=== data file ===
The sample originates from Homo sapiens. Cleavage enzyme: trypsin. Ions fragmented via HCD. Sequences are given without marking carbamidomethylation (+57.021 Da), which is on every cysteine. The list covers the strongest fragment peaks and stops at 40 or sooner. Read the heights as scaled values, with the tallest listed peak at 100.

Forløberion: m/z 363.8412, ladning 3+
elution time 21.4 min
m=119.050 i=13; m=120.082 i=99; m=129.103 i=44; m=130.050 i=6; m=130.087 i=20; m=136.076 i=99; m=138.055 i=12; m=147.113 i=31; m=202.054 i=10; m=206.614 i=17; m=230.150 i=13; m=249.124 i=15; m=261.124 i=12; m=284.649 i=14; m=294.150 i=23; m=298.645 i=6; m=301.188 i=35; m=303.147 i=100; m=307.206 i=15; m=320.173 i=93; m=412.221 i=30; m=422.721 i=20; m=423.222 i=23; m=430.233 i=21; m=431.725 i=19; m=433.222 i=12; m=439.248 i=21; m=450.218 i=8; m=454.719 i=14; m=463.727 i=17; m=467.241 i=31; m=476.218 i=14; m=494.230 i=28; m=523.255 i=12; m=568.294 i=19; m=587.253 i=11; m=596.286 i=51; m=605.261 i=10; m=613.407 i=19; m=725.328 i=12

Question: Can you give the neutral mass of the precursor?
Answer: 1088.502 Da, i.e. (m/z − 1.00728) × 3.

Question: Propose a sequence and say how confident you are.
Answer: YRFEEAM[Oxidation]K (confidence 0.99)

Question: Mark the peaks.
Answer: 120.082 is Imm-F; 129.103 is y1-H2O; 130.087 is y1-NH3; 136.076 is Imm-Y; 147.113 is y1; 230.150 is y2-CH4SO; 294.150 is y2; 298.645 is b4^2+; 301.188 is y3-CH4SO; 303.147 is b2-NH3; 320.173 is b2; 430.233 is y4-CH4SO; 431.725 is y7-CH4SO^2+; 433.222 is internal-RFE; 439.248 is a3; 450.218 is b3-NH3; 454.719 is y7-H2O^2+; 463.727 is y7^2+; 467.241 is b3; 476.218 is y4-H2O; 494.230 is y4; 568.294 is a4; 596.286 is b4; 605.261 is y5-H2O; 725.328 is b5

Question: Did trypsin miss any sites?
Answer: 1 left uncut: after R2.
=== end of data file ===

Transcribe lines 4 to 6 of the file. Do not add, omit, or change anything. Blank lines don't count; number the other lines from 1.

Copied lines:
m=119.050 i=13; m=120.082 i=99; m=129.103 i=44; m=130.050 i=6; m=130.087 i=20; m=136.076 i=99; m=138.055 i=12; m=147.113 i=31; m=202.054 i=10; m=206.614 i=17; m=230.150 i=13; m=249.124 i=15; m=261.124 i=12; m=284.649 i=14; m=294.150 i=23; m=298.645 i=6; m=301.188 i=35; m=303.147 i=100; m=307.206 i=15; m=320.173 i=93; m=412.221 i=30; m=422.721 i=20; m=423.222 i=23; m=430.233 i=21; m=431.725 i=19; m=433.222 i=12; m=439.248 i=21; m=450.218 i=8; m=454.719 i=14; m=463.727 i=17; m=467.241 i=31; m=476.218 i=14; m=494.230 i=28; m=523.255 i=12; m=568.294 i=19; m=587.253 i=11; m=596.286 i=51; m=605.261 i=10; m=613.407 i=19; m=725.328 i=12

Question: Can you give the neutral mass of the precursor?
Answer: 1088.502 Da, i.e. (m/z − 1.00728) × 3.